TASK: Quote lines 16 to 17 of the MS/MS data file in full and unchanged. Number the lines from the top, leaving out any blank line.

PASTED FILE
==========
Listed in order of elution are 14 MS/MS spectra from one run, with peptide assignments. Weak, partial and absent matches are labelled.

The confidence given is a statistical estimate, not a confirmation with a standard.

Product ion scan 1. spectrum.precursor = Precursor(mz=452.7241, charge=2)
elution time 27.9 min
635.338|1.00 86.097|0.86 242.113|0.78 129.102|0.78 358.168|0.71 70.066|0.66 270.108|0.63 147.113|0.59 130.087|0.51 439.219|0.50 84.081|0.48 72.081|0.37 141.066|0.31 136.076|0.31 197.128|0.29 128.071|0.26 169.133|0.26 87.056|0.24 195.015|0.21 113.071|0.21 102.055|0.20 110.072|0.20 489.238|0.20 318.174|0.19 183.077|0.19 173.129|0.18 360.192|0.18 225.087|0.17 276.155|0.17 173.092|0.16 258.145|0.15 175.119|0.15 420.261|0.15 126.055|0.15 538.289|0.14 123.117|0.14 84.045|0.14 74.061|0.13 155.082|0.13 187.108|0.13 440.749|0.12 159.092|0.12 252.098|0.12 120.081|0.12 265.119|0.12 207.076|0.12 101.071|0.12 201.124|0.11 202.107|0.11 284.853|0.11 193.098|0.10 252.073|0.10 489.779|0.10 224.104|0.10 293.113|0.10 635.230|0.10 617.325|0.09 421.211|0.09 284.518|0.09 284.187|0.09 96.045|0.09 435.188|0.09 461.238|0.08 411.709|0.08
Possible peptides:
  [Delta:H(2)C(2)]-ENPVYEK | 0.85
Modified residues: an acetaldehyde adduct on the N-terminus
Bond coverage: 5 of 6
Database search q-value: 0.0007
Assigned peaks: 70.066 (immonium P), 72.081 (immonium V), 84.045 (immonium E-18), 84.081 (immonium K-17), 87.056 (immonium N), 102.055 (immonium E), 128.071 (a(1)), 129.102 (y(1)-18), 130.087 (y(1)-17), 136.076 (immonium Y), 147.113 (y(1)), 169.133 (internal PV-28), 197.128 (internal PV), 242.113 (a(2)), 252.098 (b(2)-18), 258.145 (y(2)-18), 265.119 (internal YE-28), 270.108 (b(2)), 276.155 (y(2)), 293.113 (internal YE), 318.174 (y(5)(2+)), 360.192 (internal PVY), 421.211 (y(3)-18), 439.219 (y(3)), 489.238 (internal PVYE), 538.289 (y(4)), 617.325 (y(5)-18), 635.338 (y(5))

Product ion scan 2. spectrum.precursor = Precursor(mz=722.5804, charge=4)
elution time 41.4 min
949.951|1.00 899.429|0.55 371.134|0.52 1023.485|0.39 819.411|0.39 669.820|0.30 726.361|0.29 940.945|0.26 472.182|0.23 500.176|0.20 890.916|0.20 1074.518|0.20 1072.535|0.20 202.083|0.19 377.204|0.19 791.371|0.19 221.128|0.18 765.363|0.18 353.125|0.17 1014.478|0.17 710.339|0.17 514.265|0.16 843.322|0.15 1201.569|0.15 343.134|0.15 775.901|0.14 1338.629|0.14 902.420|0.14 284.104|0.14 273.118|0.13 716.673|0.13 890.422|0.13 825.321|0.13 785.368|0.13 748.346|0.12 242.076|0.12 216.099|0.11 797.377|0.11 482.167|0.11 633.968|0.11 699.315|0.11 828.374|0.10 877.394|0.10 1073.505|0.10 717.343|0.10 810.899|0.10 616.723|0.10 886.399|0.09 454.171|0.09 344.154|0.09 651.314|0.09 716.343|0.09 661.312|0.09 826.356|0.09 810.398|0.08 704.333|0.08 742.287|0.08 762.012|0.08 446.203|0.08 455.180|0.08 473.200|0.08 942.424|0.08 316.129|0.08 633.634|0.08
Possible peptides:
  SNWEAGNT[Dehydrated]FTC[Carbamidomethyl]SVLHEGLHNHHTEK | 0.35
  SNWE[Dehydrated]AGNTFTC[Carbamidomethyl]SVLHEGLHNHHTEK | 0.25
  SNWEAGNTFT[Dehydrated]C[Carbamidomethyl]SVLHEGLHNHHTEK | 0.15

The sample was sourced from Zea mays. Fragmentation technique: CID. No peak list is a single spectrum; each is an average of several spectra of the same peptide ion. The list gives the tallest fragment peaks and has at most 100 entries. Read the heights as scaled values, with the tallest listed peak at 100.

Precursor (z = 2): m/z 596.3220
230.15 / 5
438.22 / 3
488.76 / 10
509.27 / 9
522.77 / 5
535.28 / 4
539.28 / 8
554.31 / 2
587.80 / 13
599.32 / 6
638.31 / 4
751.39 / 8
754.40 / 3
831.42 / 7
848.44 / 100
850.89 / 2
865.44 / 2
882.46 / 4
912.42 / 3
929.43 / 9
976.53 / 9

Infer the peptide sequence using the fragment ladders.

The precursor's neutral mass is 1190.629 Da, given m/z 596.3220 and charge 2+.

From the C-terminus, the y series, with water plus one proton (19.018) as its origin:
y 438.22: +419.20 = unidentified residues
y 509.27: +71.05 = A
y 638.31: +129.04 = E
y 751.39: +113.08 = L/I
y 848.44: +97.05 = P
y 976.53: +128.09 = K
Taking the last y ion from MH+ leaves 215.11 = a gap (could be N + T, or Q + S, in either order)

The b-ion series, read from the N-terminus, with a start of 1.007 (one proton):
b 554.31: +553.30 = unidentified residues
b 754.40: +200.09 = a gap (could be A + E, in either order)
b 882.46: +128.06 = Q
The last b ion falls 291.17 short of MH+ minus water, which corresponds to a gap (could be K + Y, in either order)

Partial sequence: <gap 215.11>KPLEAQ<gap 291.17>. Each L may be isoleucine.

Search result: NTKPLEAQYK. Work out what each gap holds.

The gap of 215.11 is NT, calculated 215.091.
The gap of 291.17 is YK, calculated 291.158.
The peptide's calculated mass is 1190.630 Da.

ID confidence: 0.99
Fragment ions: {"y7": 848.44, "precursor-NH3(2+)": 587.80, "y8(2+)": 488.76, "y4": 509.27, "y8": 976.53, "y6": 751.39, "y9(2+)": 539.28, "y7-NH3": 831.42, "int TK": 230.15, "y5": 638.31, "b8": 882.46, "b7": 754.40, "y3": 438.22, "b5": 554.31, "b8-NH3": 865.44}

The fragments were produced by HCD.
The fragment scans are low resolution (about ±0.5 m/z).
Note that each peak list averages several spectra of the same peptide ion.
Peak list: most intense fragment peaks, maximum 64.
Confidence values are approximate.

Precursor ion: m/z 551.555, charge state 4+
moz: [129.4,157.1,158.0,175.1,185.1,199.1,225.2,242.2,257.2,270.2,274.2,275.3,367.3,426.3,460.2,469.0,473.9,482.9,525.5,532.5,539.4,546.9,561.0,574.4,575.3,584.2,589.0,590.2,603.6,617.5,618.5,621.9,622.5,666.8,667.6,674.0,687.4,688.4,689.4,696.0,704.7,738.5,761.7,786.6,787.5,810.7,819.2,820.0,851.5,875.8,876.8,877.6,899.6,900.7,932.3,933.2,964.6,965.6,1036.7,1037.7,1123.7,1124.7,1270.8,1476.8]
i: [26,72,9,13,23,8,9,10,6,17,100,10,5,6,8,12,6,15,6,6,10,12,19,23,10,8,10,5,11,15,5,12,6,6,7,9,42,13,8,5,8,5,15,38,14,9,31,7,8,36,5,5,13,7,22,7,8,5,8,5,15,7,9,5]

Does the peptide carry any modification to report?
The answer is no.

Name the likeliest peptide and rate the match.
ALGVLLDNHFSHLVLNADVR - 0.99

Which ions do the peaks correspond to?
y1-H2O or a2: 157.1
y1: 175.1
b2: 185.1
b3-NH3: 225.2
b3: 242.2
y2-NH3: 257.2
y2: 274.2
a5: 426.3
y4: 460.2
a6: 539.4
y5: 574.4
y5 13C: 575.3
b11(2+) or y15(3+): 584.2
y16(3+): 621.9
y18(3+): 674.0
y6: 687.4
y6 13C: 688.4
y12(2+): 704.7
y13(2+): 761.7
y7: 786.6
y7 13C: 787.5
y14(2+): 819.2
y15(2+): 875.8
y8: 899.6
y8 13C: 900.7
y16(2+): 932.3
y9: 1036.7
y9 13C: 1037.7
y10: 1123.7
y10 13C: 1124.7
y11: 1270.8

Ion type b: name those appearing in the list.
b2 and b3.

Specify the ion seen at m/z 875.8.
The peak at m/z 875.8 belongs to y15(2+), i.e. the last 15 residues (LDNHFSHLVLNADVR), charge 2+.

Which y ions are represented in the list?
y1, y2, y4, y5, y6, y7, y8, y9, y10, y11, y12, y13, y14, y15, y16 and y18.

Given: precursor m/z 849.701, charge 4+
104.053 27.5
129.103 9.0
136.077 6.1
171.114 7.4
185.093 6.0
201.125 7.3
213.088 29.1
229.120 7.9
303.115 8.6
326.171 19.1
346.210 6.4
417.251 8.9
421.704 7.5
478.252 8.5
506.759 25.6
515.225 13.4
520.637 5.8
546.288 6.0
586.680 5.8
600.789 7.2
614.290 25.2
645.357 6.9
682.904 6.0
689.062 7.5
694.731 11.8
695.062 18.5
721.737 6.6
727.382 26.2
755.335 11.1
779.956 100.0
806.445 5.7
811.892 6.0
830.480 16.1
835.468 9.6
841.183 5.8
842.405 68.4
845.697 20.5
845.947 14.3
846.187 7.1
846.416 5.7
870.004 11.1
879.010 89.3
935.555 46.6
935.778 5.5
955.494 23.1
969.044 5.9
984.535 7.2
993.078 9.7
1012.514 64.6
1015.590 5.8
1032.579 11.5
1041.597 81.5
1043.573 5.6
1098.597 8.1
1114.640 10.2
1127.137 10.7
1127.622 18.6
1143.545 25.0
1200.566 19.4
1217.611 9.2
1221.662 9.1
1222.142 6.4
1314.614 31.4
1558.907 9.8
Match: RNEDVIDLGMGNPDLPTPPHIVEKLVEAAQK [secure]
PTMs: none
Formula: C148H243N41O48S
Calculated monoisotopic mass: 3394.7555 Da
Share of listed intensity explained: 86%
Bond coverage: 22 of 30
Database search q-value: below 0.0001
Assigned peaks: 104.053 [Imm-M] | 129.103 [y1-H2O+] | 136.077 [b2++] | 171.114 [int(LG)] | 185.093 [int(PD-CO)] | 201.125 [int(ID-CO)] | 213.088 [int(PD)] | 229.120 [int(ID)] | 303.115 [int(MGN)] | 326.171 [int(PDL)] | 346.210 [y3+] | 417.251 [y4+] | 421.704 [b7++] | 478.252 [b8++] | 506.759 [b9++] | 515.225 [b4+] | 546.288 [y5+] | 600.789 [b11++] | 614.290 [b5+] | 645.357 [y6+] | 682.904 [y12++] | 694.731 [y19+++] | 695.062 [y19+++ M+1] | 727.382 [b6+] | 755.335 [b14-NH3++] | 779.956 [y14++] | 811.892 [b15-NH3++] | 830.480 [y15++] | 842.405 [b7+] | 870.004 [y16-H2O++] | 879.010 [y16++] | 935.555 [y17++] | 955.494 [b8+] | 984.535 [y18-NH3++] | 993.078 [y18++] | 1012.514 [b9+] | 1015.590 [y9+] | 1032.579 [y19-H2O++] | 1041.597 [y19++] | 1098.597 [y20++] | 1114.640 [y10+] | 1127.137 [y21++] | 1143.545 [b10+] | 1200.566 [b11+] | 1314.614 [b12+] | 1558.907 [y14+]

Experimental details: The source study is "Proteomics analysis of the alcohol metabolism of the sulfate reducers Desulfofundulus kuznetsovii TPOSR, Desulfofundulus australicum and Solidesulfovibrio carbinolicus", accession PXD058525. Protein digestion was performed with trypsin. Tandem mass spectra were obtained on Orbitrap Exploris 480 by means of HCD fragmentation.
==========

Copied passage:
  SNWEAGNT[Dehydrated]FTC[Carbamidomethyl]SVLHEGLHNHHTEK | 0.35
  SNWE[Dehydrated]AGNTFTC[Carbamidomethyl]SVLHEGLHNHHTEK | 0.25